Q: Who do you foresee being in the league's fan base? Will it be different than the base for men's soccer or could we expect crossover?

A: I think it's going to be young girls and young women, and the young women are the women who have had experience as players in the sport. There's really not a crossover [with MLS], but there doesn't need to be because there are so many millions that are involved in the sport. There's a fan base that's certainly able to support a professional women's league and support this sport at all levels.

Q: What are you seeing in terms of women who are functioning as executives in the sport of soccer, whether with national teams or at the club level or internationally? Has there been growth in that area? And what do you predict in terms of expanded opportunities in the future?

AP Photo/Gregory Bull

North Carolina won its 21st national title this past season, but Bruce Arena believes the parity in women's collegiate soccer has never been better.

A: We don't see a lot of women involved in our sport on the management or technical side, but we see women involved in marketing and communications, and that's obviously going to be one of the next steps in terms of growth and an area where we can certainly improve as a sport. There are so many women with experience in the sport who are educated appropriately and can start making moves in the management area.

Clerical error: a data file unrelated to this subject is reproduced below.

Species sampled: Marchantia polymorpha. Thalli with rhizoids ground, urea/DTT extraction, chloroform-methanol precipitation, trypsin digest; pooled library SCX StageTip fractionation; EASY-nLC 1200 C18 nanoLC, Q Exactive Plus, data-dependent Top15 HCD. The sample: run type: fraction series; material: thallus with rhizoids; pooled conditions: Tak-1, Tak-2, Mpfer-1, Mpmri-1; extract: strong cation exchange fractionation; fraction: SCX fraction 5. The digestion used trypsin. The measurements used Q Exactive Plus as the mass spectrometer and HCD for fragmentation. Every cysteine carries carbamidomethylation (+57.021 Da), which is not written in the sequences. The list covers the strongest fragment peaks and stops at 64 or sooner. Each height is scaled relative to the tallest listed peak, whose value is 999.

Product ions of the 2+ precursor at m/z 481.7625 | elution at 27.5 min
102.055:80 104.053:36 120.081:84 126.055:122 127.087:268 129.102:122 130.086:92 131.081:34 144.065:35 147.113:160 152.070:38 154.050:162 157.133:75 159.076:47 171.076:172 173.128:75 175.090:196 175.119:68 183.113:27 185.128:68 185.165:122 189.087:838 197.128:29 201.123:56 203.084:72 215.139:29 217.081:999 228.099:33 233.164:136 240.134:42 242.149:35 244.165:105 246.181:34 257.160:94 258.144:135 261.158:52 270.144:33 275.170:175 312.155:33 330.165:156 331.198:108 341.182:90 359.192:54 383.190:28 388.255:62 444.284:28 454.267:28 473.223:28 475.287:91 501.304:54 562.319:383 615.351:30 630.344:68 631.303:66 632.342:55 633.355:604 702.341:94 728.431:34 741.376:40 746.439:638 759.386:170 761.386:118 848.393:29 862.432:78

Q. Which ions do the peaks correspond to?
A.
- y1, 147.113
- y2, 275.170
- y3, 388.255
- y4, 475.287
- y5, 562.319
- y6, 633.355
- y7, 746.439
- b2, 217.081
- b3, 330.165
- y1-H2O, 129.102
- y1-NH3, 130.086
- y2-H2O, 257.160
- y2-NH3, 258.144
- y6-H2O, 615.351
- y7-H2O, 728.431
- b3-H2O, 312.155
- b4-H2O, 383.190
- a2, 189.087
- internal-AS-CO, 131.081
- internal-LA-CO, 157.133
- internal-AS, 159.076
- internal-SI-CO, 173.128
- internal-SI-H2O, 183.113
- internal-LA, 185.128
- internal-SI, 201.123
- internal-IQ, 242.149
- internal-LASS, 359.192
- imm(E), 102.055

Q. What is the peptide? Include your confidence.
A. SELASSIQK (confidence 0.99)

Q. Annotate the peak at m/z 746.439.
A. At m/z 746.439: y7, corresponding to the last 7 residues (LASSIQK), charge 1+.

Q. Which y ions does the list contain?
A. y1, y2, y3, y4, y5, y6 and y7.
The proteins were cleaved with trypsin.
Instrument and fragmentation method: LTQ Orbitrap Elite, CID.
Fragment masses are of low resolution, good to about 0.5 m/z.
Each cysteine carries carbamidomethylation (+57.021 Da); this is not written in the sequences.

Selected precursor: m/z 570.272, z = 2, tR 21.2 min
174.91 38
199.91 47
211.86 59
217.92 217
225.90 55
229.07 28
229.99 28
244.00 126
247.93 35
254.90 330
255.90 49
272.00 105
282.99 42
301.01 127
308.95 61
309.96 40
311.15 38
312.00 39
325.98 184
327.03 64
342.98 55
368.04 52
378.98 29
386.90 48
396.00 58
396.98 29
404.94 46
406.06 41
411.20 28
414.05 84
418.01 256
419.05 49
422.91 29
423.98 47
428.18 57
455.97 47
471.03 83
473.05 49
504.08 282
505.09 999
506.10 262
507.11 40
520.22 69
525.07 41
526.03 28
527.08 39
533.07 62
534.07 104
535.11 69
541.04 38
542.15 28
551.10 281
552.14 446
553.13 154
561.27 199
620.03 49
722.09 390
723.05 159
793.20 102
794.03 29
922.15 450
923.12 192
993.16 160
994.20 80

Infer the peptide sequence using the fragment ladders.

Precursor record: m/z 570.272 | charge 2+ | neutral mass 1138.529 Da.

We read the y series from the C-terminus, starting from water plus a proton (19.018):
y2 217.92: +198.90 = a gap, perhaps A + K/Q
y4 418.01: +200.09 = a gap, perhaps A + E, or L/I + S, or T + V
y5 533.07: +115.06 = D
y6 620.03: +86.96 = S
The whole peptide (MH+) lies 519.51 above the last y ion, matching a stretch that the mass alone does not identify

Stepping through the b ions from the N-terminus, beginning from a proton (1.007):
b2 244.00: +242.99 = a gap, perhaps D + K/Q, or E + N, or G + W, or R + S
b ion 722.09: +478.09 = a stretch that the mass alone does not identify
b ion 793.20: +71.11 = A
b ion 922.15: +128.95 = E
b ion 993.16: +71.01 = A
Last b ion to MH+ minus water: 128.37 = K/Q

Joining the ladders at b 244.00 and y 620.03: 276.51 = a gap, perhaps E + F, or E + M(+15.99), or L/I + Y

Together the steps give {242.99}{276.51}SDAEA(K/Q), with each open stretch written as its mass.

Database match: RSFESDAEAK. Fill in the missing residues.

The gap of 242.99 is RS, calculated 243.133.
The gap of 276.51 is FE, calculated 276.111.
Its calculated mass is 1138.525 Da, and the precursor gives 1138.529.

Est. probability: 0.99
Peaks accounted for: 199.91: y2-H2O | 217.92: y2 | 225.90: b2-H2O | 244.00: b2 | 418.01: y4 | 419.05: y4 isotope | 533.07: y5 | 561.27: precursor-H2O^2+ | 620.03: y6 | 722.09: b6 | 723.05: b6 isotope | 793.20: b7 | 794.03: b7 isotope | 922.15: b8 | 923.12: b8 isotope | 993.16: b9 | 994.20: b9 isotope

Q: What factors are going to be important for the growth of women's soccer in the future?

A: We're approaching an era where former players now have their own children. They're actively involved in the sport, and that's going to be an impetus in growing the sport, not only technically on the field and [in terms of] participation, but also because of their support [as fans]. The pro league and continued success of our women's national team will provide enough exposure on television to keep the sport in the limelight, and as they continue to have success, I think it only contributes to the growth.

But one thing I see, and it's absolutely remarkable, is the growth at the youth level. We were in Dallas two weeks ago and observed a team of 11-year-old girls training. We were shocked at their technical ability. My [Galaxy] coach's daughter plays on a team of 11-year-olds here in Southern California, and these young ladies and their parents have so much more experience with the sport. I think that's only going to pay dividends down the road.

Q: So it's safe to say you're bullish?

A: I think, in the next 10 years in this country, women's sports are going to take off. I was in awe of the Women's Final Four in basketball a couple of weeks ago. I could not believe that level of play, and I think that is what's happening in soccer in this country. With the competition we now face globally, with the motivation U.S. Soccer has to maintain its stature and with the [new] professional league, I think the future for women's soccer in this country is tremendous.

One hundred years from now, when we look back at the success in the growth of women's sports, certainly Title IX is the story. We see all the good things that have happened because of it. People like myself, at the time, thought it was wrong on so many fronts. I was absolutely wrong on every front.

Q: In what way?

A: I thought it would take away from men. Nothing was taken away from men. It was appropriate to give women opportunities to participate and they've taken those opportunities and have grown them at every level. I think it's tremendous. It really is.